A source close to Rabbi Salomon’s beit din who consulted with its members on behalf of this reporter told The Jewish Week that they would not speak to the paper out of concern that “the ‘forces’ that led to the disbanding [of the beit din] are still ever present. They expressed fear that speaking about these forces will lead to personal reprisal.” The source acknowledged Rottenberg as one of these so-called “forces.” A call to Rottenberg was not returned.
An e-mail to Rabbi Aaron Kotler seeking comment on Rabbi Salomon’s beit din resulted in a reply from Rabbi Moshe Zev Weisberg, president of the Lakewood Community Service Corp.
While Rabbi Salomon is employed by BMG, Rabbi Weisberg said he was responding because “[these questions relate] to Orthodox community issues and not [BMG].” He told The Jewish Week that “The Lakewood community leadership has zero tolerance for any sexual abuse and is actively committed to following the law. Our community policy, which is in full compliance with applicable law and our [halachic] guidelines, is to report any reasonable suspicion of abuse to the proper law enforcement authorities.”
When asked whether the community has a process for determining what constitutes “reasonable suspicion,” Rabbi Weisberg replied, “I guess a common sense evaluation of the evidence determines reasonableness.” To the question of whether or not those who have a reasonable suspicion of abuse must first take their concerns to a rabbi, Rabbi Weisberg told The Jewish Week that “individuals are encouraged to follow the law.”
To be sure, the idea of using rabbis or a formal beit din to vet sexual abuse allegations has its defenders, among them Agudath Israel, which takes the position that all allegations of sexual abuse must first be reported to a rabbi. The president of the Rabbinical Council of America, Rabbi Moshe Kletenick, has noted that religious courts can be used to investigate allegations, screening out false ones and referring those with “substance” to the secular authorities.All of this puts prosecutors — especially ones in New Jersey, where the mandatory reporting laws are much tougher than they are in New York — in a delicate spot. They are essentially caught between enforcing the law when it comes to the issue of rabbis and others failing to report suspicions of child abuse to the authorities and challenging entrenched and powerful interests.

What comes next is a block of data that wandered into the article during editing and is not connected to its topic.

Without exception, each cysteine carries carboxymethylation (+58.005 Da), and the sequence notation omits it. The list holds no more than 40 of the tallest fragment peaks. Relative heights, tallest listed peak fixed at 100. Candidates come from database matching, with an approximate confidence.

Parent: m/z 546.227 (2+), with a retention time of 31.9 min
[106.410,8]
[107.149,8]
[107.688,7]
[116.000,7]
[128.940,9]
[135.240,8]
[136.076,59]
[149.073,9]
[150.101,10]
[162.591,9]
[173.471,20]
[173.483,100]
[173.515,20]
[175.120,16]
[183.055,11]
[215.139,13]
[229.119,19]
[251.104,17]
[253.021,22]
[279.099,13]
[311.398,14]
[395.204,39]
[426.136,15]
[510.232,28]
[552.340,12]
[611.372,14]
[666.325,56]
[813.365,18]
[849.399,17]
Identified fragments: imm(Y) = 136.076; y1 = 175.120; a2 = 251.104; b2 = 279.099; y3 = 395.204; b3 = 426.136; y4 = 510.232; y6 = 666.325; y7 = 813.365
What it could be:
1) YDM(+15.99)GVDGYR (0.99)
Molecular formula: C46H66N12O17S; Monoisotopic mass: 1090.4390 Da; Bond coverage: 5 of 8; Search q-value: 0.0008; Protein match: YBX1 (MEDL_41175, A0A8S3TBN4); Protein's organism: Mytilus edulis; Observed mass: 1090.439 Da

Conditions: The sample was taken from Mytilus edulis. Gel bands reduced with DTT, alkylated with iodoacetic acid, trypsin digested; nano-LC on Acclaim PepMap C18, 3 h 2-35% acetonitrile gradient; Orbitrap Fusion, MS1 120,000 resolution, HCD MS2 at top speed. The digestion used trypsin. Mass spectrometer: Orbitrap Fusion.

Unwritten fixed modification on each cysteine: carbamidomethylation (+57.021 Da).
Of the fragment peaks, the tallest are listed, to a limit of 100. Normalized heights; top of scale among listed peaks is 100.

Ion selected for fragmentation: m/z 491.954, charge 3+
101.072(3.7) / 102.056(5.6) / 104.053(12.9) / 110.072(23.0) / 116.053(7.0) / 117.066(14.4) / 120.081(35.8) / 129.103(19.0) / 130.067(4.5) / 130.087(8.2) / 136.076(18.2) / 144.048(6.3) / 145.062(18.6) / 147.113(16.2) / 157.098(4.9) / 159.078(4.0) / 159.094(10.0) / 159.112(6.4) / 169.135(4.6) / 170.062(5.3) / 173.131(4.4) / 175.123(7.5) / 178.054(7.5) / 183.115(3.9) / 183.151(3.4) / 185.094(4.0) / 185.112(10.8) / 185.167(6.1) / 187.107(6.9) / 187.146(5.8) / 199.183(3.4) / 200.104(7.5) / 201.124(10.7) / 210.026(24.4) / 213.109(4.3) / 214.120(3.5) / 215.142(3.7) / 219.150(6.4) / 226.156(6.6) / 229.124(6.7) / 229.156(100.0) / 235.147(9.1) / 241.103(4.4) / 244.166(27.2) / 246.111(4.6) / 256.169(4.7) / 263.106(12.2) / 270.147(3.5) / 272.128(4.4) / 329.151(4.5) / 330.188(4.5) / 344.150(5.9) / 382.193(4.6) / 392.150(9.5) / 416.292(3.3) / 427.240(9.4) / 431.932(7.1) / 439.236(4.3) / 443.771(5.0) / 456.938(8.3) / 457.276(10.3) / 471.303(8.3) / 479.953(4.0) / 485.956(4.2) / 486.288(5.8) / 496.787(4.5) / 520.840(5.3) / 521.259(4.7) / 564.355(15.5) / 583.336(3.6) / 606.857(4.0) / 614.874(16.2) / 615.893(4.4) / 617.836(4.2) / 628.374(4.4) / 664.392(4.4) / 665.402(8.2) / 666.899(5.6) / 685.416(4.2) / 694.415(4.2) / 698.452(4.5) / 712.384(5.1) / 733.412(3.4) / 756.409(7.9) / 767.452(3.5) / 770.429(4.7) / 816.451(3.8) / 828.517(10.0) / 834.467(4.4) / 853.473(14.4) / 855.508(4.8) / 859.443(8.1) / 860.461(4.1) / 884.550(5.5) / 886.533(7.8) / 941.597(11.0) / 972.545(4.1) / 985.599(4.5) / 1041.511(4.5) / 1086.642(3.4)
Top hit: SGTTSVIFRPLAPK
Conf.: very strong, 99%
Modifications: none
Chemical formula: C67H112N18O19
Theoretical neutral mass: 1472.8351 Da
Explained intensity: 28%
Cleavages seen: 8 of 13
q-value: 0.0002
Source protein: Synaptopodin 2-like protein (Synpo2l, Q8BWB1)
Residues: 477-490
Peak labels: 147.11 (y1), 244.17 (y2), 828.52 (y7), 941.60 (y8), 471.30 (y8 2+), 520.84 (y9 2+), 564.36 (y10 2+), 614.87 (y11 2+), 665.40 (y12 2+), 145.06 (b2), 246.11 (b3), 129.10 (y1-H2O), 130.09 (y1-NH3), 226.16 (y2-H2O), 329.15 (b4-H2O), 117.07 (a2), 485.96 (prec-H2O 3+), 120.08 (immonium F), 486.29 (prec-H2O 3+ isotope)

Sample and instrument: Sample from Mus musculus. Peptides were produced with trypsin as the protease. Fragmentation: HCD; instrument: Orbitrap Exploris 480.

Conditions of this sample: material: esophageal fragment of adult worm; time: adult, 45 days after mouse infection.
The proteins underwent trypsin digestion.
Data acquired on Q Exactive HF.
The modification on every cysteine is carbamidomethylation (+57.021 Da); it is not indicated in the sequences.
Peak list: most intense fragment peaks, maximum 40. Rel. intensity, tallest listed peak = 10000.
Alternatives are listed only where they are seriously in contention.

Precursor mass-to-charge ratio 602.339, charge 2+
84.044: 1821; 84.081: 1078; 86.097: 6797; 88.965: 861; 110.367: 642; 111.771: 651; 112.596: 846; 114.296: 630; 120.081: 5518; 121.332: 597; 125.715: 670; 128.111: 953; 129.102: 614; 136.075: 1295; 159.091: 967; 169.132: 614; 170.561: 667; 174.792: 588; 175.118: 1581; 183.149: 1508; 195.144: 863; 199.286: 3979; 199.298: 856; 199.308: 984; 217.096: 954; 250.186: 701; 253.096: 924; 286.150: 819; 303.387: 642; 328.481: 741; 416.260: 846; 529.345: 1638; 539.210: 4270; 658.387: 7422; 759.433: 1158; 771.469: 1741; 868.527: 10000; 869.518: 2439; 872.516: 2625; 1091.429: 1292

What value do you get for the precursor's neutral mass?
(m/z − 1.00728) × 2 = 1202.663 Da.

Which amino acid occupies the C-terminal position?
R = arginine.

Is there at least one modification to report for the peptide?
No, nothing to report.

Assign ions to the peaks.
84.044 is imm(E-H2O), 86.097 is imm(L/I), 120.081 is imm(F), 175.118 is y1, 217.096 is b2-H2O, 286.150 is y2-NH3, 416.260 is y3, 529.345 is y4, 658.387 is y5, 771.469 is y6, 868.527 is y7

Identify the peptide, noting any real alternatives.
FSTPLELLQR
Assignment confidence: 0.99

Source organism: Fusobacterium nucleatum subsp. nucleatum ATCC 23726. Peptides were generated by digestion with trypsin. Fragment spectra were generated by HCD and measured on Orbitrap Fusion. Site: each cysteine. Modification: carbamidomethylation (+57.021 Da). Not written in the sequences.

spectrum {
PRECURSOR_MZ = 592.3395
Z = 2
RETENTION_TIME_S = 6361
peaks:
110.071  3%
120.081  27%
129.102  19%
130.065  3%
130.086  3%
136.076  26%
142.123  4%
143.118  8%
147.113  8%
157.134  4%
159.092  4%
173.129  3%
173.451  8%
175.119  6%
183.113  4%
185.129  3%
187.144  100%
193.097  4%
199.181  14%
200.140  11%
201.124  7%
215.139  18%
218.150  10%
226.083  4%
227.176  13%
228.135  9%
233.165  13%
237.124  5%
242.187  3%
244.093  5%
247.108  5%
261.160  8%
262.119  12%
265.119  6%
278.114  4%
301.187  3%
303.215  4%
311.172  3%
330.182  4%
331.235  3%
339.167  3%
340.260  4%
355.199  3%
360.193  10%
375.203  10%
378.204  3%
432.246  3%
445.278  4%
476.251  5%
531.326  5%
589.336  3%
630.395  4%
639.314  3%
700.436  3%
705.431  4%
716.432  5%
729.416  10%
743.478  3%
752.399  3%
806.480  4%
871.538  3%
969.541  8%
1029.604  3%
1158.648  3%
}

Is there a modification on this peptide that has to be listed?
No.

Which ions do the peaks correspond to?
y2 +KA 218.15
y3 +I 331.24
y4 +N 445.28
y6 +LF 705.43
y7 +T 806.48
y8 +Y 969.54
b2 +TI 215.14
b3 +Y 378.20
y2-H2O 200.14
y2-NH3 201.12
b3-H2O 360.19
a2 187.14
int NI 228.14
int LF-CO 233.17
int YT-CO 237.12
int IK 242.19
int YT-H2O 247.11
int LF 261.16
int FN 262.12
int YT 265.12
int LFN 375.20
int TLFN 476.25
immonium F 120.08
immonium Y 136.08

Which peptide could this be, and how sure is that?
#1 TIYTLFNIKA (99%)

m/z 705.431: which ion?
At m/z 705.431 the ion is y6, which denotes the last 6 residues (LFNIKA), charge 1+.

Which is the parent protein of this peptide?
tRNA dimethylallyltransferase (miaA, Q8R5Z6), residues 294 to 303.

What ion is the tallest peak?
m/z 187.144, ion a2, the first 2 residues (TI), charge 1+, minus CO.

In the Kolko hearings, Judge Hodgson mused about the bet din system and the wider societal interests at play.“I think that it is not a small factor to be considered, that really this is a parallel judicial system that exists within the specific closed … community,” he said. “I think that the state has an interest and that society has an interest in identifying, prosecuting and punishing criminals.”Asked whether she planned to take any action on this matter, Ocean County Prosecutor Marlene Lynch Ford told The Jewish Week, “It is not our policy to speculate about potential criminal charges.”
However, on Nov. 10, apparently prompted by “the revelations of unreported child sexual abuse at Penn State,” Ford released a statement reminding “all members of the public that we are obligated under New Jersey law to report suspected acts of child abuse to the authorities, whether that is the local police, the Division of Youth and Family Services or to the county prosecutor’s office. All that is needed is a ‘reasonable suspicion’ of child abuse to trigger the mandatory reporting obligation.”
Ford, who has referred to the “wall of silence” that hampers criminal investigations in the Lakewood Orthodox community, also told The Jewish Week that her office had considered hiring a liaison from that community. Concerns over whether such a person would be “beholden to our office or … to the community” convinced her not to, and Ford says her office is now trying to “build upon relationships … [and] open up those channels of communication [with the community]” it already has.According to Ford, at this point, “the most important thing is to have someone … cooperate [with us] as a victim or a parent of a victim.”
There are some who believe that Ford’s efforts do not go far enough.“These [mandatory reporting] laws are put on the books for a reason and they need to be enforced,” Mark Crawford, director of the New Jersey chapter of the Survivors Network of those Abused by Priests (SNAP) told The Jewish Week.
Debbie Rudin, the Lakewood resident, said, “I feel I can speak for the majority that they would like to see the prosecutor convene a grand jury investigation and subpoena all of the rabbis of the beit din, the Yeshiva and the Va’ad [community council] to hand over all allegations of child sexual abuse that have come to them over the years. … If the prosecutor … can’t handle it, she should appeal for help to the FBI, which has expertise in these matters.”
When it comes to the issue of intimidation, New Jersey attorney and author Michael Lesher believes that those who have been pressured into not reporting could be crime victims under federal civil rights law.
Lesher, a contributor to “Tempest in the Temple: Jewish Communities & Child Sex Scandals,” a recent collection of essays edited by Dr. Amy Neustein, believes that “the use of federal investigative power … would be a powerful tool against rabbinic cover-ups, particularly because, at the state level, local prosecutors who work in counties with very large Orthodox populations are understandably hampered for political reasons if they take on the leaders of these communities. Federal prosecutors are less subject to such pressure because they’re answerable to the Justice Department, which is nationally organized.”